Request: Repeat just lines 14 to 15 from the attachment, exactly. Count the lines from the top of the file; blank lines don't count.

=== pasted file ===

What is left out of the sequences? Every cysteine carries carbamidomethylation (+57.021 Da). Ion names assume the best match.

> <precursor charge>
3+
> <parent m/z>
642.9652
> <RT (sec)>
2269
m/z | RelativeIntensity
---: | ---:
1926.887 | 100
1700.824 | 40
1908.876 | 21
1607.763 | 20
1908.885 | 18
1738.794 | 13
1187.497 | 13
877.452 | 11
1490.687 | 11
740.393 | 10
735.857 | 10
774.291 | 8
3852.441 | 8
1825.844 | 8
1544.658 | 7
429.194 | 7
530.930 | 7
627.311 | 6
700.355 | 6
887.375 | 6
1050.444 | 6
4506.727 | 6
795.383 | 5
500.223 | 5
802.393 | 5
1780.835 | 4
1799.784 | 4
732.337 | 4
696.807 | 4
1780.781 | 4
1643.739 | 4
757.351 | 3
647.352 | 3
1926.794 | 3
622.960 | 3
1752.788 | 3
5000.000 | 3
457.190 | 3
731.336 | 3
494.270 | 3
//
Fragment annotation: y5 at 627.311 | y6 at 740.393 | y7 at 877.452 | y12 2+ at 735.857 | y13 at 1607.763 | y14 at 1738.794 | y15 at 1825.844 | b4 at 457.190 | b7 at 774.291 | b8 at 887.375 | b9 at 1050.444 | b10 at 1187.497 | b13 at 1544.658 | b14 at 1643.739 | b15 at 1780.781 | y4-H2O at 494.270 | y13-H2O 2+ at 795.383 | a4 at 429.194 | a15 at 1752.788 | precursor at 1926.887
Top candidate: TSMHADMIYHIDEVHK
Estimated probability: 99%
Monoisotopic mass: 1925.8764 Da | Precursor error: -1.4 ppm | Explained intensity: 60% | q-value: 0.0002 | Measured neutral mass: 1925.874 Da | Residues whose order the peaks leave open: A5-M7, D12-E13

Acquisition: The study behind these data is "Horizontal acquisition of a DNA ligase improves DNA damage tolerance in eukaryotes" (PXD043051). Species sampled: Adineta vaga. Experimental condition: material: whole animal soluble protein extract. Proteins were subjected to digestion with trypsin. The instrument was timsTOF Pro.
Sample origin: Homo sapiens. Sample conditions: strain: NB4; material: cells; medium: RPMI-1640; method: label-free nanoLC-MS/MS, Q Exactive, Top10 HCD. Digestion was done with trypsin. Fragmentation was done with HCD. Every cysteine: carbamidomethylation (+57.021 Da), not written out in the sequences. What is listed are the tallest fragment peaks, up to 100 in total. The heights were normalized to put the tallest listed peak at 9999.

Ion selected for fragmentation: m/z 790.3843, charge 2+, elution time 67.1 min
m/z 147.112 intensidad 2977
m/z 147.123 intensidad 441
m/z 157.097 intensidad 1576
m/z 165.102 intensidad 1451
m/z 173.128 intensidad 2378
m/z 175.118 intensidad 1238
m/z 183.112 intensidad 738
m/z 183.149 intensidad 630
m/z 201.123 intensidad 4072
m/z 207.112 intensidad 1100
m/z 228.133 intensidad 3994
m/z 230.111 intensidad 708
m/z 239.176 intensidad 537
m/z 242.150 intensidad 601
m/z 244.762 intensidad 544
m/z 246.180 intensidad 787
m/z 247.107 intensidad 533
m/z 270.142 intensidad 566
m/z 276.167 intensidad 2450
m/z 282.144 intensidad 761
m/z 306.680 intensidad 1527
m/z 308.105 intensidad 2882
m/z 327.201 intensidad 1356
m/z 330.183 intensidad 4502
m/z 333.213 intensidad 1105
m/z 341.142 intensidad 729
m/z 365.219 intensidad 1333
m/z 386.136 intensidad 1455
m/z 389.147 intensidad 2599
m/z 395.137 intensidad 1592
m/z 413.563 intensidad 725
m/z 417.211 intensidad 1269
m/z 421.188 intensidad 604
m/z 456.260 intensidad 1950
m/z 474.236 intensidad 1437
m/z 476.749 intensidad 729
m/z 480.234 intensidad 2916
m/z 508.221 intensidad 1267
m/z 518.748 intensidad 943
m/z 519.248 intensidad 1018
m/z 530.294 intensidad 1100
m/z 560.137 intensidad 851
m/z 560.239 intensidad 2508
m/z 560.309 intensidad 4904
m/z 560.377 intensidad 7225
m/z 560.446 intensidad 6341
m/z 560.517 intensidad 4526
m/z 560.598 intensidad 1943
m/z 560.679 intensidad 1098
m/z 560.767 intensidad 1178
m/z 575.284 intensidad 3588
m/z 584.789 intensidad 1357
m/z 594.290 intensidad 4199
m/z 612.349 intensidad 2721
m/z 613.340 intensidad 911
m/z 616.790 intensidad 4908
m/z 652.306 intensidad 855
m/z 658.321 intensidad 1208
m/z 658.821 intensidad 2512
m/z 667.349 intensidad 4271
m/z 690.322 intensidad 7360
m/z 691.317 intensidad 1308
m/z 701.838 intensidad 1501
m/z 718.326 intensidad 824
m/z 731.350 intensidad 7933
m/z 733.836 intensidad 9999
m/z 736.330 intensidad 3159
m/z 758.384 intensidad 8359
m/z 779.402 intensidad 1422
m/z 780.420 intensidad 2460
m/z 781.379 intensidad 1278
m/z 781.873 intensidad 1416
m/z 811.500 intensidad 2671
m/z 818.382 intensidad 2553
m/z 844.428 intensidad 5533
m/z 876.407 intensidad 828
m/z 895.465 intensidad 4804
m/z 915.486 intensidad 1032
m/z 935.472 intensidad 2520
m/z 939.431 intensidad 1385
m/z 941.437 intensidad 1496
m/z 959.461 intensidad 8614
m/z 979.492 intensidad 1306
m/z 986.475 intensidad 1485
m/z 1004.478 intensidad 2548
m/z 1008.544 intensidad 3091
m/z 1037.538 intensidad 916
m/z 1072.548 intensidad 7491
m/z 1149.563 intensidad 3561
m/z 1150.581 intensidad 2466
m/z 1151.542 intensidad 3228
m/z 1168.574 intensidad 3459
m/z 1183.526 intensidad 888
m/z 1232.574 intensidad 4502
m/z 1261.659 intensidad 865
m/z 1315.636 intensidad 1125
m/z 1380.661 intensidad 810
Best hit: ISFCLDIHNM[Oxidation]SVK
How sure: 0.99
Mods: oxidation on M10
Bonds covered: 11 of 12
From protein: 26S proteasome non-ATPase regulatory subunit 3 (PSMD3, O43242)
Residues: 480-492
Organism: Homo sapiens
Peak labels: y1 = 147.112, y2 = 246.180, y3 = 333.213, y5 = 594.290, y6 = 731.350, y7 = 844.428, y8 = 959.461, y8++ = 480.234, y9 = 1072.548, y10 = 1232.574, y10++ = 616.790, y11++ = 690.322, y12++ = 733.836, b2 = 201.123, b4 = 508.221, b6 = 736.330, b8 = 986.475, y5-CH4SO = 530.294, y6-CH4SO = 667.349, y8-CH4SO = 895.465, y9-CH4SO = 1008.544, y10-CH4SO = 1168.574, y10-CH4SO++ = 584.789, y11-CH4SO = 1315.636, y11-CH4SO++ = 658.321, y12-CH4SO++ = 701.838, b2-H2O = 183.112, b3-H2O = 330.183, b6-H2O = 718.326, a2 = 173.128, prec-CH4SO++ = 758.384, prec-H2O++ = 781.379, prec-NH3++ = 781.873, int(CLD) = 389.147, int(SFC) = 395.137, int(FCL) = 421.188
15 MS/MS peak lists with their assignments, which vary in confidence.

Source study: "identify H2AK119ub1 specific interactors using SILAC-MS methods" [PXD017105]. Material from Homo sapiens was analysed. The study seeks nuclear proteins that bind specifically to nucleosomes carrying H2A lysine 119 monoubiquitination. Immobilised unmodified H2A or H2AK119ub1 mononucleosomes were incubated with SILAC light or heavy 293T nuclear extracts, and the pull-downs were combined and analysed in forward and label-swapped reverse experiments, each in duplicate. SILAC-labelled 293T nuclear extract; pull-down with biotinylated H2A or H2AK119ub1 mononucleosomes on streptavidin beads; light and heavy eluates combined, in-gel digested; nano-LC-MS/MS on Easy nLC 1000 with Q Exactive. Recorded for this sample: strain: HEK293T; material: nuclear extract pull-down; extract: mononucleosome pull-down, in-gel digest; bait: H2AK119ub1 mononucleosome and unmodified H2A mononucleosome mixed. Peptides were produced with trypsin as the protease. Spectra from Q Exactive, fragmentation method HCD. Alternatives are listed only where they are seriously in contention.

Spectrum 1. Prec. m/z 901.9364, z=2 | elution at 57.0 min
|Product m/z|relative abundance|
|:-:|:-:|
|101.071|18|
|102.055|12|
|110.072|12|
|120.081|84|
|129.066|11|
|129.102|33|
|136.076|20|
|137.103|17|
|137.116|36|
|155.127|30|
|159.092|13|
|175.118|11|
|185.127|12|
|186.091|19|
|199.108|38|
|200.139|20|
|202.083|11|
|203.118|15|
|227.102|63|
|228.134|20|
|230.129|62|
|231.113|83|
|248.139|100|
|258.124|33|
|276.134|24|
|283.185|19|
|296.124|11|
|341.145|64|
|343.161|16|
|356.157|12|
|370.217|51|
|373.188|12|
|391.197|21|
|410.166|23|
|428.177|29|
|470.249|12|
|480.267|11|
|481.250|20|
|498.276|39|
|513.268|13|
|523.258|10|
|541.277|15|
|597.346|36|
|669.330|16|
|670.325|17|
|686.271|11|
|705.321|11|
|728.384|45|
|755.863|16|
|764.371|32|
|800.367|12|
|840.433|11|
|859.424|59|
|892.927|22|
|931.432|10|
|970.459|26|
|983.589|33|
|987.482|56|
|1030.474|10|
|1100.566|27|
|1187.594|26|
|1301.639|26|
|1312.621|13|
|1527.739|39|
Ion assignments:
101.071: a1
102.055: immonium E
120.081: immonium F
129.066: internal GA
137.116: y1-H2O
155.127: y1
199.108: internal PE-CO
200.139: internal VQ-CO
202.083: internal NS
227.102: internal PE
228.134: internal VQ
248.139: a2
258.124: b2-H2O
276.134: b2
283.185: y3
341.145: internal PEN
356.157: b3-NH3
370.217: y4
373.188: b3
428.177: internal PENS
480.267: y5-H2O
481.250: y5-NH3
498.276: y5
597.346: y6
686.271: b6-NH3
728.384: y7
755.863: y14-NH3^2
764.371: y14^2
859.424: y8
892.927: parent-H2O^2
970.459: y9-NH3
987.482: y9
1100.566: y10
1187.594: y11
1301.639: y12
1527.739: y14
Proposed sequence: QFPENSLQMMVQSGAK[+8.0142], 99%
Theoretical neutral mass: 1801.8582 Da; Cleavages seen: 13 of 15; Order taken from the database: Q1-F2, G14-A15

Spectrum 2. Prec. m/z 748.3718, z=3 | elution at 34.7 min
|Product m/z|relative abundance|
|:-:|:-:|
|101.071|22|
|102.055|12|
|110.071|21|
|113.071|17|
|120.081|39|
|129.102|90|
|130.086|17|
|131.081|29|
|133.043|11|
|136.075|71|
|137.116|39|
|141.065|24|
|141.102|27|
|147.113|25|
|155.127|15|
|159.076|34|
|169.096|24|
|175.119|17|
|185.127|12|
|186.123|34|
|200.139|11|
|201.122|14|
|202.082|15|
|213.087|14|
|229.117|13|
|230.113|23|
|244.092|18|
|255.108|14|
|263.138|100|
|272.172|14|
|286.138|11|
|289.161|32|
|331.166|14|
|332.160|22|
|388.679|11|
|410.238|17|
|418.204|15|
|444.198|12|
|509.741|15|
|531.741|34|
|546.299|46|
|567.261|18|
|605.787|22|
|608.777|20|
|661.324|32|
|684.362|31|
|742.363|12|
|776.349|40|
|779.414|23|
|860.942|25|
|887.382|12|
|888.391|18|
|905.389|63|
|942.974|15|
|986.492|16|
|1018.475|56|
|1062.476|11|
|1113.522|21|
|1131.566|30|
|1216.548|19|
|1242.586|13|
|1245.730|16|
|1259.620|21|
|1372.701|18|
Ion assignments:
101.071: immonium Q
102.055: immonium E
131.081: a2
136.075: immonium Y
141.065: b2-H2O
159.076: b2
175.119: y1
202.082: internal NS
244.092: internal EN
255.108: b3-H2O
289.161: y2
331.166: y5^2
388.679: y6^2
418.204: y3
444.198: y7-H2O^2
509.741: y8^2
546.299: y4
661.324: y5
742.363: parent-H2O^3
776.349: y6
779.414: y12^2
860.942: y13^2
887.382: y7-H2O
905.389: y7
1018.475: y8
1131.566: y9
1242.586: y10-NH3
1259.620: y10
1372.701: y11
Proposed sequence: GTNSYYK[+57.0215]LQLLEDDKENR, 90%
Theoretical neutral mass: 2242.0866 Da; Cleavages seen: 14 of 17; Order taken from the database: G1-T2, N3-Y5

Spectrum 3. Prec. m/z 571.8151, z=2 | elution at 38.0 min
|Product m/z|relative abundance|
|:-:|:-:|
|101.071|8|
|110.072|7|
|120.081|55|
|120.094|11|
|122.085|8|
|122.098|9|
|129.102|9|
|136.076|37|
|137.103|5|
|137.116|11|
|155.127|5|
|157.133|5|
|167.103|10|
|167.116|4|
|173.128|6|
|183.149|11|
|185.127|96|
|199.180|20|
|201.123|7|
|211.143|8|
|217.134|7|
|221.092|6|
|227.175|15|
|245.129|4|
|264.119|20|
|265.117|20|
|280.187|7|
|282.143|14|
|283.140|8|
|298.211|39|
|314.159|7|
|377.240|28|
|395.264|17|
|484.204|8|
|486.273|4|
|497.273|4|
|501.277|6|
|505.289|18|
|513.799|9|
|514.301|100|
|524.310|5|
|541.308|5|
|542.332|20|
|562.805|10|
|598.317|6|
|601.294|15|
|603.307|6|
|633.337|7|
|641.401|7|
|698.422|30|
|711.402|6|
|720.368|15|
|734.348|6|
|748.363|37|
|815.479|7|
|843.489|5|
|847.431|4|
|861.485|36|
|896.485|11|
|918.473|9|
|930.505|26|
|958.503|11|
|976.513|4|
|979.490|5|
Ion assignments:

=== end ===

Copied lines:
1908.885 | 18
1738.794 | 13